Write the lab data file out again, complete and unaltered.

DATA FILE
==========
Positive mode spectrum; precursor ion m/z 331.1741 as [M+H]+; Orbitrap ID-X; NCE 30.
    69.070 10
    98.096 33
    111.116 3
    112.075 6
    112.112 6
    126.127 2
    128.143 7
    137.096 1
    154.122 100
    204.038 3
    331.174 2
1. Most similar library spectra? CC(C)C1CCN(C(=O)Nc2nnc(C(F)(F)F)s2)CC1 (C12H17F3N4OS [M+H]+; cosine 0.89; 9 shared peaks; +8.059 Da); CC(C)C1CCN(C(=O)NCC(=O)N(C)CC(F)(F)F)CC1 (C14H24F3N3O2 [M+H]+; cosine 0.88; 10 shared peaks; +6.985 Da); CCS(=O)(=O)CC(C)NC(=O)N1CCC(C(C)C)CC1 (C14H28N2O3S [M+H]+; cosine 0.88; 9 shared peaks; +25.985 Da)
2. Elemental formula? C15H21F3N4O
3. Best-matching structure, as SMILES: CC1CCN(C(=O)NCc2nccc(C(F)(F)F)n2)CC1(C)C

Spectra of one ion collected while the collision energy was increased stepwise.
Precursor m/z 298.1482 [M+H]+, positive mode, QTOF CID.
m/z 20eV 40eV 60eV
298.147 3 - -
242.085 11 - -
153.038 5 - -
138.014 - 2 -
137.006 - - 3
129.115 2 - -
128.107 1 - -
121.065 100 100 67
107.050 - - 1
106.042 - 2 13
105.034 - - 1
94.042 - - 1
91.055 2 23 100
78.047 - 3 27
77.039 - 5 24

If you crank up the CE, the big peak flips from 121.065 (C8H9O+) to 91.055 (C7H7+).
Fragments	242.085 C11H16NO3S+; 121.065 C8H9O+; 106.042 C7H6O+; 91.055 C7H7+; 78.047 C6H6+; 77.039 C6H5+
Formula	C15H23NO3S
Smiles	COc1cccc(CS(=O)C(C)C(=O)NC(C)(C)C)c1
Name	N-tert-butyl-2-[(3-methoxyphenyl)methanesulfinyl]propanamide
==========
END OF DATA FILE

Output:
Positive mode spectrum; precursor ion m/z 331.1741 as [M+H]+; Orbitrap ID-X; NCE 30.
    69.070 10
    98.096 33
    111.116 3
    112.075 6
    112.112 6
    126.127 2
    128.143 7
    137.096 1
    154.122 100
    204.038 3
    331.174 2
1. Most similar library spectra? CC(C)C1CCN(C(=O)Nc2nnc(C(F)(F)F)s2)CC1 (C12H17F3N4OS [M+H]+; cosine 0.89; 9 shared peaks; +8.059 Da); CC(C)C1CCN(C(=O)NCC(=O)N(C)CC(F)(F)F)CC1 (C14H24F3N3O2 [M+H]+; cosine 0.88; 10 shared peaks; +6.985 Da); CCS(=O)(=O)CC(C)NC(=O)N1CCC(C(C)C)CC1 (C14H28N2O3S [M+H]+; cosine 0.88; 9 shared peaks; +25.985 Da)
2. Elemental formula? C15H21F3N4O
3. Best-matching structure, as SMILES: CC1CCN(C(=O)NCc2nccc(C(F)(F)F)n2)CC1(C)C

Spectra of one ion collected while the collision energy was increased stepwise.
Precursor m/z 298.1482 [M+H]+, positive mode, QTOF CID.
m/z 20eV 40eV 60eV
298.147 3 - -
242.085 11 - -
153.038 5 - -
138.014 - 2 -
137.006 - - 3
129.115 2 - -
128.107 1 - -
121.065 100 100 67
107.050 - - 1
106.042 - 2 13
105.034 - - 1
94.042 - - 1
91.055 2 23 100
78.047 - 3 27
77.039 - 5 24

If you crank up the CE, the big peak flips from 121.065 (C8H9O+) to 91.055 (C7H7+).
Fragments	242.085 C11H16NO3S+; 121.065 C8H9O+; 106.042 C7H6O+; 91.055 C7H7+; 78.047 C6H6+; 77.039 C6H5+
Formula	C15H23NO3S
Smiles	COc1cccc(CS(=O)C(C)C(=O)NC(C)(C)C)c1
Name	N-tert-butyl-2-[(3-methoxyphenyl)methanesulfinyl]propanamide